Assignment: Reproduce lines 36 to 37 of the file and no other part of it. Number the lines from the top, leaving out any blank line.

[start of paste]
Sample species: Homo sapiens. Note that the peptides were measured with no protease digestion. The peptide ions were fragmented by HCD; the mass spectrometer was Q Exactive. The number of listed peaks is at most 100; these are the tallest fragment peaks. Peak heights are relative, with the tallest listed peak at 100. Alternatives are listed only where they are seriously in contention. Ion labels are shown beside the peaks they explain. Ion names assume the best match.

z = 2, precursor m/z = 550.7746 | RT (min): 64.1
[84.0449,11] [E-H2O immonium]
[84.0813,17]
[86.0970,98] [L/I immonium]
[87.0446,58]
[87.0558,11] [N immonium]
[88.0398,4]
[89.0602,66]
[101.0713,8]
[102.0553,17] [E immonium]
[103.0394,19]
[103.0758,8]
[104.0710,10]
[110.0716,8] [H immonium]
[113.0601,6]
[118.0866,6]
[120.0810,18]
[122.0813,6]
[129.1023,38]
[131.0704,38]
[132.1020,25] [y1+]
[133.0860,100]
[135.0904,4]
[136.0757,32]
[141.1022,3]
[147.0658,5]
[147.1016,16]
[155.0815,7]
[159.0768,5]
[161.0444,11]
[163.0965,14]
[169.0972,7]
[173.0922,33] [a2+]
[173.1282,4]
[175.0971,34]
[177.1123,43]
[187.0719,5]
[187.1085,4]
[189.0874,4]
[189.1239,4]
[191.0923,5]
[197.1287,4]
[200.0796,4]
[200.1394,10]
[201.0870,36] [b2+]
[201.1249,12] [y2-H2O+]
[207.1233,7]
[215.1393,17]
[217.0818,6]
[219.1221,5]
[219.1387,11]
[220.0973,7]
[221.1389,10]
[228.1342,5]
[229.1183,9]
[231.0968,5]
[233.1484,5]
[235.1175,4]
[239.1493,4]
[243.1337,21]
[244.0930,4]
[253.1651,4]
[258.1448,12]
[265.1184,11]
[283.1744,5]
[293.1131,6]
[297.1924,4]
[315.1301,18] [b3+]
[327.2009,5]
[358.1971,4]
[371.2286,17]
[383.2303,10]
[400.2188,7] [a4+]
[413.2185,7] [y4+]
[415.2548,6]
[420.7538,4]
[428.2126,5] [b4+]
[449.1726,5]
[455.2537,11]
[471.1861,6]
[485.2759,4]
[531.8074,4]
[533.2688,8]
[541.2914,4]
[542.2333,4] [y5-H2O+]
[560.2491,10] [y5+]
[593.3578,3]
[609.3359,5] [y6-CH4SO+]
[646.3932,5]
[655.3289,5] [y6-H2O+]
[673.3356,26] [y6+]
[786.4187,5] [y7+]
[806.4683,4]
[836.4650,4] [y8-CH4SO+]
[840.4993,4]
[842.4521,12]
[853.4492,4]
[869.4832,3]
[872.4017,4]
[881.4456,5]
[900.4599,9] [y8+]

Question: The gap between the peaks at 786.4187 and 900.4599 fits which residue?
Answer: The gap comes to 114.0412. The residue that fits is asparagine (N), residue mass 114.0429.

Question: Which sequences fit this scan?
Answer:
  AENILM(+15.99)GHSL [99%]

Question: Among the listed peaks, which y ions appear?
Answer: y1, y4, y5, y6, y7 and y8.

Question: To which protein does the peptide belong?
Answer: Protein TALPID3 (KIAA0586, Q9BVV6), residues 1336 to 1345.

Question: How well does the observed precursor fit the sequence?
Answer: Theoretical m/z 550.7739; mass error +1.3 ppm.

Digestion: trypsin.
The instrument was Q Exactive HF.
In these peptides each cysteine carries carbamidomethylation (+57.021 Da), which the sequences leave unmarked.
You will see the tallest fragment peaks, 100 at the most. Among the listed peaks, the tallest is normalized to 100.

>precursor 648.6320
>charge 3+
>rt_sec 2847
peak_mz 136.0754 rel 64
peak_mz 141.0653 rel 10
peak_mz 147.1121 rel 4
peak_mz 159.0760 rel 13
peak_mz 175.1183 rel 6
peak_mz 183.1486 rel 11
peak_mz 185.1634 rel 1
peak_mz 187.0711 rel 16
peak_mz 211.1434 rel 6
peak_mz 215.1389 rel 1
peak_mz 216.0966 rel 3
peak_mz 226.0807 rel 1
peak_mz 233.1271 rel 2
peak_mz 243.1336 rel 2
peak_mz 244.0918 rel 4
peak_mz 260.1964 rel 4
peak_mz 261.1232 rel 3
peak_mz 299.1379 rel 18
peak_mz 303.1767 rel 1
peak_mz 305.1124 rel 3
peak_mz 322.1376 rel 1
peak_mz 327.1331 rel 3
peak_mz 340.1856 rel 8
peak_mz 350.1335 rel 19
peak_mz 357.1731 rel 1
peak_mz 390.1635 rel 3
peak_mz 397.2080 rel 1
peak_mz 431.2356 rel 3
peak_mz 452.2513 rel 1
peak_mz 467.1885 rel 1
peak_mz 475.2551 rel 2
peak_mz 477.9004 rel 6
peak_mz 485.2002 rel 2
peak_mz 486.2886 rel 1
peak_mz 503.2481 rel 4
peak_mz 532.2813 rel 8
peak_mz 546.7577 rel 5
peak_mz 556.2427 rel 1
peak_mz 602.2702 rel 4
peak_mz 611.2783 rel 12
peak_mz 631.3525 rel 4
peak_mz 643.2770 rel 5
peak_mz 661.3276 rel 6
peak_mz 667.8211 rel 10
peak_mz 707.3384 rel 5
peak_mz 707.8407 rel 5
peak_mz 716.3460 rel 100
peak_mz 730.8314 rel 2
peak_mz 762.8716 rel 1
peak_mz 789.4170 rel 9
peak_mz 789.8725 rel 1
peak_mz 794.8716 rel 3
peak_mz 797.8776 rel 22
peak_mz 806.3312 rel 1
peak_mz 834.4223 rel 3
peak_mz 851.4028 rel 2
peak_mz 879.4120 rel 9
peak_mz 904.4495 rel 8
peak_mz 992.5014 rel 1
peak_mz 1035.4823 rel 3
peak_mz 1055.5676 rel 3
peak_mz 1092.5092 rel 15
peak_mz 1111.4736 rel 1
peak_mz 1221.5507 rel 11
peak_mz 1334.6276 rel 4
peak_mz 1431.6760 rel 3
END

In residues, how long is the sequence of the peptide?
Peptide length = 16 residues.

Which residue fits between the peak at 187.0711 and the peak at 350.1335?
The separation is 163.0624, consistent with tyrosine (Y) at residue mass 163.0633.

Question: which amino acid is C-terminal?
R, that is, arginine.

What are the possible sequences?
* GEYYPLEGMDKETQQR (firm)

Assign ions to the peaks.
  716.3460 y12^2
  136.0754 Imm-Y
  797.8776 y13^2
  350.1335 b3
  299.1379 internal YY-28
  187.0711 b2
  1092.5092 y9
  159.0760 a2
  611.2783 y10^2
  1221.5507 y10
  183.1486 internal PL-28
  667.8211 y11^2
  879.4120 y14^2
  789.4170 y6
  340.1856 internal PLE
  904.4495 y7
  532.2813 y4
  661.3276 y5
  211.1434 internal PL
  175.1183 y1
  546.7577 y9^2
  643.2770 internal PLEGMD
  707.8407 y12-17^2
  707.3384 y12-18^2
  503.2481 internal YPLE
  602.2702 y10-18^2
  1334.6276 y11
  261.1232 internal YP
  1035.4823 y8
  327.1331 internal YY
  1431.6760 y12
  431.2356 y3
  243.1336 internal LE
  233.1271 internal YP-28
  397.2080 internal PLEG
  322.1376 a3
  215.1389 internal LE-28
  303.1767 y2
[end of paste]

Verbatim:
[175.0971,34]
[177.1123,43]